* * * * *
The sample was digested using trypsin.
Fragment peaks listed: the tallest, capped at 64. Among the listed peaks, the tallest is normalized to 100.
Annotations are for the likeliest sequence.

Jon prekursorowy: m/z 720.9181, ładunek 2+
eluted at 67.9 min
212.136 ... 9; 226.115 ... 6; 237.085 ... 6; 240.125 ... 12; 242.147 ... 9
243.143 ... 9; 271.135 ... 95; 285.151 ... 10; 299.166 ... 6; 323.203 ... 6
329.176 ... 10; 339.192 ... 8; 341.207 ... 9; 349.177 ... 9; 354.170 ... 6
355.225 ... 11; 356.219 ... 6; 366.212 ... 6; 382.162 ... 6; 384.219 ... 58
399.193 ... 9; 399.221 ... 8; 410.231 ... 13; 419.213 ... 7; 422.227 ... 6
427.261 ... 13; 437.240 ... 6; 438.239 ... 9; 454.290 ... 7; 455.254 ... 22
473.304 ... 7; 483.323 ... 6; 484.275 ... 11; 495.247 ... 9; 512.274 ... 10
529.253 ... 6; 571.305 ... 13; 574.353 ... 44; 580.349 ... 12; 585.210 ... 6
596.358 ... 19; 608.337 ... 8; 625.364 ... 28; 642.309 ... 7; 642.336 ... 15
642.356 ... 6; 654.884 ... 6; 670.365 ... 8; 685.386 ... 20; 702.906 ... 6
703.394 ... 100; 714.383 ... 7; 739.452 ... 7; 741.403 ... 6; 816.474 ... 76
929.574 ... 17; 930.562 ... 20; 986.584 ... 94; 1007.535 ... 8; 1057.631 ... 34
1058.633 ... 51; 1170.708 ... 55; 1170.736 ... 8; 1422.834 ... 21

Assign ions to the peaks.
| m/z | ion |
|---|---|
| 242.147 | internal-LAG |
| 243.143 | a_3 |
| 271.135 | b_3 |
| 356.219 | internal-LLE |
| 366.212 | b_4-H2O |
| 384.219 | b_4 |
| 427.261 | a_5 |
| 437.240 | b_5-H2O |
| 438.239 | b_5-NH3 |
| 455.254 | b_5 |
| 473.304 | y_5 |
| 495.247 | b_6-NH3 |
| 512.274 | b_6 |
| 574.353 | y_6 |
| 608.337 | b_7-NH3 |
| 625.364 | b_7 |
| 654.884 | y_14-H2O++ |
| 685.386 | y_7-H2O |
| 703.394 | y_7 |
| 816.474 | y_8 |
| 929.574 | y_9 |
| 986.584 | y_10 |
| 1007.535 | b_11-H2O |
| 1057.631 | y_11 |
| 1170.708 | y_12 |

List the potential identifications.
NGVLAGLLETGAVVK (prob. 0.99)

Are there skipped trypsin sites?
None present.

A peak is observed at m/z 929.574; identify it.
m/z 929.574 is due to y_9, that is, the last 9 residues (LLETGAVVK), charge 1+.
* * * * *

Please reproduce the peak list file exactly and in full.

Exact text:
The sample was digested using trypsin.
Fragment peaks listed: the tallest, capped at 64. Among the listed peaks, the tallest is normalized to 100.
Annotations are for the likeliest sequence.

Jon prekursorowy: m/z 720.9181, ładunek 2+
eluted at 67.9 min
212.136 ... 9; 226.115 ... 6; 237.085 ... 6; 240.125 ... 12; 242.147 ... 9
243.143 ... 9; 271.135 ... 95; 285.151 ... 10; 299.166 ... 6; 323.203 ... 6
329.176 ... 10; 339.192 ... 8; 341.207 ... 9; 349.177 ... 9; 354.170 ... 6
355.225 ... 11; 356.219 ... 6; 366.212 ... 6; 382.162 ... 6; 384.219 ... 58
399.193 ... 9; 399.221 ... 8; 410.231 ... 13; 419.213 ... 7; 422.227 ... 6
427.261 ... 13; 437.240 ... 6; 438.239 ... 9; 454.290 ... 7; 455.254 ... 22
473.304 ... 7; 483.323 ... 6; 484.275 ... 11; 495.247 ... 9; 512.274 ... 10
529.253 ... 6; 571.305 ... 13; 574.353 ... 44; 580.349 ... 12; 585.210 ... 6
596.358 ... 19; 608.337 ... 8; 625.364 ... 28; 642.309 ... 7; 642.336 ... 15
642.356 ... 6; 654.884 ... 6; 670.365 ... 8; 685.386 ... 20; 702.906 ... 6
703.394 ... 100; 714.383 ... 7; 739.452 ... 7; 741.403 ... 6; 816.474 ... 76
929.574 ... 17; 930.562 ... 20; 986.584 ... 94; 1007.535 ... 8; 1057.631 ... 34
1058.633 ... 51; 1170.708 ... 55; 1170.736 ... 8; 1422.834 ... 21

Assign ions to the peaks.
| m/z | ion |
|---|---|
| 242.147 | internal-LAG |
| 243.143 | a_3 |
| 271.135 | b_3 |
| 356.219 | internal-LLE |
| 366.212 | b_4-H2O |
| 384.219 | b_4 |
| 427.261 | a_5 |
| 437.240 | b_5-H2O |
| 438.239 | b_5-NH3 |
| 455.254 | b_5 |
| 473.304 | y_5 |
| 495.247 | b_6-NH3 |
| 512.274 | b_6 |
| 574.353 | y_6 |
| 608.337 | b_7-NH3 |
| 625.364 | b_7 |
| 654.884 | y_14-H2O++ |
| 685.386 | y_7-H2O |
| 703.394 | y_7 |
| 816.474 | y_8 |
| 929.574 | y_9 |
| 986.584 | y_10 |
| 1007.535 | b_11-H2O |
| 1057.631 | y_11 |
| 1170.708 | y_12 |

List the potential identifications.
NGVLAGLLETGAVVK (prob. 0.99)

Are there skipped trypsin sites?
None present.

A peak is observed at m/z 929.574; identify it.
m/z 929.574 is due to y_9, that is, the last 9 residues (LLETGAVVK), charge 1+.